Anthroposophy — 18 December 1998
What Are The Twelve Senses

What Can You Tell me About the Twelve Senses?
Ask Kytka Archives: December 18, 1998

I can tell you that one of the most important contributions made by Rudolf Steiner was his description of the existence of twelve senses. Learning about the twelve senses opens up your view and level of understanding, especially when working with children… I cannot begin to go into the depth – and would highly recommend a much deeper look into the resources I have listed below. To give you a small taste, I give you Rudolf Steiner’s list of the twelve senses of man….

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“The I sense: Again I ask you to remember what has been said about this sense of the I . The sense of I does not refer to our capacity to be aware of our own I . This sense is not for perceiving our own I , that I which we first received on Earth; it is for perceiving the I of other men. What this sense perceives is everything that is contained in our encounters with another I in the physical world.

12 senses

Second, comes the sense of thought: Similarly, the sense of thought has nothing to do with the formation of our own thoughts. Something entirely different is involved when we ourselves are thinking; this thinking is not an activity of our sense of thought. That still remains to be discussed. Our sense of thought is what gives us the ability to understand and perceive the thoughts of others. Thus this sense of thought does not, primarily, have anything to do with the formation of our own thoughts.

The sense of speech: Once again, this sense has nothing primarily to do with the formation of our own speech or with our ability to speak. It is the sense that enables us to understand what others say to us.

The sense of hearing, or tone: This sense cannot be misunderstood.

The senses of warmth, sight, taste, smell and balance: I have already characterized these senses on previous occasions, as well as in this course of lectures.

The senses of movement, life and touch.

Those are the twelve senses, the senses that enable us to perceive the external world while we are here in the physical world.”

NOTE: The above is quoted from The Riddle of Humanity, LECTURE FOURTEEN: Dornach, 2 September 1916 (for the complete lecture, click here)

Another view of the senses can be seen in the following chart made available by Bobby Matherne

Location

The Twelve Senses of the Human Being

Within Touch – the internal response to a contact with the outside world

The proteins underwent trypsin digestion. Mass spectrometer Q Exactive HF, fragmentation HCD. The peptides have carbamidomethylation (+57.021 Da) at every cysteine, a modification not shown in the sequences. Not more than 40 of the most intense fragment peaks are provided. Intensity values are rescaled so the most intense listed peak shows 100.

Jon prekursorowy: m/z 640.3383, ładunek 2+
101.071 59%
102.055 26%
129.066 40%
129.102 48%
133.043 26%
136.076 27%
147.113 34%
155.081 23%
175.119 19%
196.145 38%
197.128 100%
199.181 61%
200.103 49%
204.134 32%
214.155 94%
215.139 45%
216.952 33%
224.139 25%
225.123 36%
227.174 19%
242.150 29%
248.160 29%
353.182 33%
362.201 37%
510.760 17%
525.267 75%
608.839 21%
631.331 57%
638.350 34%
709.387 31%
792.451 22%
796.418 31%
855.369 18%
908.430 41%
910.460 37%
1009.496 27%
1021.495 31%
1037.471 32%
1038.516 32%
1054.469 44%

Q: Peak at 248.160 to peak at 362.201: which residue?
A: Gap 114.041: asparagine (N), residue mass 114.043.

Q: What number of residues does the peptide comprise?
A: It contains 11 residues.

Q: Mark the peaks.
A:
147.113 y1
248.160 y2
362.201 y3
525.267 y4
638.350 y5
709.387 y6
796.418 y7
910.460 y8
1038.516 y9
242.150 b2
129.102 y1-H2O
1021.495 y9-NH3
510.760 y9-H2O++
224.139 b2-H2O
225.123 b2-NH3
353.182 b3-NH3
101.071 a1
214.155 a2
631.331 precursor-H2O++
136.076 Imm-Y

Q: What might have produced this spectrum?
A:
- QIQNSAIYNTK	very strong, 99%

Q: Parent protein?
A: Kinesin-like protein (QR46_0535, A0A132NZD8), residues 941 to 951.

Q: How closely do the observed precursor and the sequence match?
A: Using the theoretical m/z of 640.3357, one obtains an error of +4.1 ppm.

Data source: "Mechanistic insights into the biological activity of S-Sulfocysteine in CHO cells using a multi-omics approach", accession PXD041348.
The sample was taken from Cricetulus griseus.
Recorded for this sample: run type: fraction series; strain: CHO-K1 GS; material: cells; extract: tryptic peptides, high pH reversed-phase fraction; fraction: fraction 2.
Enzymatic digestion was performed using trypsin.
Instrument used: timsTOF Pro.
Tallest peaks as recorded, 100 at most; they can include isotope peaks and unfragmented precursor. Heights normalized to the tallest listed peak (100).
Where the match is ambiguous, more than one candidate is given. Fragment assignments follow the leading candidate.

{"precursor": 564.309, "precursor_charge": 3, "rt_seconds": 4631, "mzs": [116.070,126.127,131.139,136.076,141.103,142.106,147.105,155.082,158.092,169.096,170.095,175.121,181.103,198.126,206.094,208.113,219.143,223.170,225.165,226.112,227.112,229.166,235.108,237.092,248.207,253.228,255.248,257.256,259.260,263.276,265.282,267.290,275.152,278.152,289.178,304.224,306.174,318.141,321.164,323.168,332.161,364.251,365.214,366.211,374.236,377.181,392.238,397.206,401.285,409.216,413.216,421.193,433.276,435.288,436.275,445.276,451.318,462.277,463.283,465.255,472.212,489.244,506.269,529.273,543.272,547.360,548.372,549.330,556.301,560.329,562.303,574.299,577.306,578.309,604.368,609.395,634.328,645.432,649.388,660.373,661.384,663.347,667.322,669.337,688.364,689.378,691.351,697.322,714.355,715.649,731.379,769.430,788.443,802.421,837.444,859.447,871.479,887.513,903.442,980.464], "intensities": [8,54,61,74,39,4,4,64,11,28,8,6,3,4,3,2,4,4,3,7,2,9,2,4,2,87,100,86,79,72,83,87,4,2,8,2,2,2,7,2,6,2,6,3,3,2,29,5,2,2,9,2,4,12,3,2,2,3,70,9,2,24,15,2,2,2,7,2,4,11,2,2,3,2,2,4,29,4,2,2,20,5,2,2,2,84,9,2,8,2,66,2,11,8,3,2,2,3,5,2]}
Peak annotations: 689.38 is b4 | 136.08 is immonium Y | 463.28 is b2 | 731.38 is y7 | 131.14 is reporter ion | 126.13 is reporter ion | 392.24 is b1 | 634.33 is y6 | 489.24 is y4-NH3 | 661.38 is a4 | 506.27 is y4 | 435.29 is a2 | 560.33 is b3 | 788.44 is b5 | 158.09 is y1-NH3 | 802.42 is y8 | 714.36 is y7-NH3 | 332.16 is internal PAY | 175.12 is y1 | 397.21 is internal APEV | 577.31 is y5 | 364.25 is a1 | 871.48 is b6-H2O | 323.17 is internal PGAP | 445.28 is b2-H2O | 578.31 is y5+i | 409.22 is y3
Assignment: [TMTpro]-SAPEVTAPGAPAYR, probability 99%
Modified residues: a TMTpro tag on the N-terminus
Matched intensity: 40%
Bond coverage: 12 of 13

Within Life – this sense is the internal feeling of well-being, of being alive
Within Movement – being inwardly aware of the way body parts move in relationship to each other
Within Balance – this sense orients us to the world with respect to up, down, right, and left
Outside Smell – the sense that allows one to come in contact with the outside world via odors carried by the air
Outside Taste – a deeper connection with the outside world in which flavors are directly sampled
Outside Sight – the sense that takes in the exterior images of the outside world
Outside Warmth – with this sense we are aware directly of the warmth of another body
Outside Hearing – this sense can tell us more about the inner structure of an object than sight. When an object resonates, we learn about its deep structure from the sound we hear.
Outside Speech – the sense of speech or word or tone – which is the hearing that involves meaningful words
Outside Thought – this refers to the deeper sense of entering the being speaking through their words
Outside Ego – this is the sense of ego or I which enables us to turn our thinking towards the being of another and to behold their I, their unique individuality directly

For a detailed overview, I highly recommend the following book:

Our Twelve Senses: How Healthy Senses Refresh the Soul by Albert Soesman

The author provides a lively look at the senses-not merely the normal five senses, but twelve:  touch, life, self-movement, balance, smell, taste, vision, temperature, hearing, language, the conceptual and the ego senses.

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